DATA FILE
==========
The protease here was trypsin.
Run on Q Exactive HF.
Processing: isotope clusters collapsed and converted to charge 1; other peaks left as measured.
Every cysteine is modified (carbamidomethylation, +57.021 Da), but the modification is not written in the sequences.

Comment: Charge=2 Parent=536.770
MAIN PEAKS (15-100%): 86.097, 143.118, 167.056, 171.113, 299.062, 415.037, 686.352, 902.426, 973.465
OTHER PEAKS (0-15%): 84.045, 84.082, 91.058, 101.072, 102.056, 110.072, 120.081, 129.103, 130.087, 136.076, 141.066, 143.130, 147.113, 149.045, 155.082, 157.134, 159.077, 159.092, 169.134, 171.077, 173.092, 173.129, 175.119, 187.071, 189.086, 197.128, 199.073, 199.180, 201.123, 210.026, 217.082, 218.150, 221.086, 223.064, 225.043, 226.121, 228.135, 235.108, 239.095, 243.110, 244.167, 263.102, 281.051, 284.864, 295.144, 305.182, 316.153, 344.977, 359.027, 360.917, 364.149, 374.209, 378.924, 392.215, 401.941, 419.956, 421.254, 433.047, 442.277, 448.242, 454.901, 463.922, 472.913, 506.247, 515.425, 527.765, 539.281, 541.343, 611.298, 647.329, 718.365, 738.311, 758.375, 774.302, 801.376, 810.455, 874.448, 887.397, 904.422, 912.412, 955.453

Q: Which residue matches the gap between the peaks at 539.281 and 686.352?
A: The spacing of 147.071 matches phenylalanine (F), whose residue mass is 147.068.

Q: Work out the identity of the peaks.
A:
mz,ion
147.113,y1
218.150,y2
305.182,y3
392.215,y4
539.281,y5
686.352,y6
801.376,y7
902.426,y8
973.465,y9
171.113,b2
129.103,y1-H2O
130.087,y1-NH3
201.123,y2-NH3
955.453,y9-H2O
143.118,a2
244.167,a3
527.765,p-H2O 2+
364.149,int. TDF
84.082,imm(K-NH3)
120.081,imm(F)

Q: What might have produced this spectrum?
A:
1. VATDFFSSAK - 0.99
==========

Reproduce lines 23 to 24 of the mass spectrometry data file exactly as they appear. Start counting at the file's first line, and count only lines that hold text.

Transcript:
129.103,y1-H2O
130.087,y1-NH3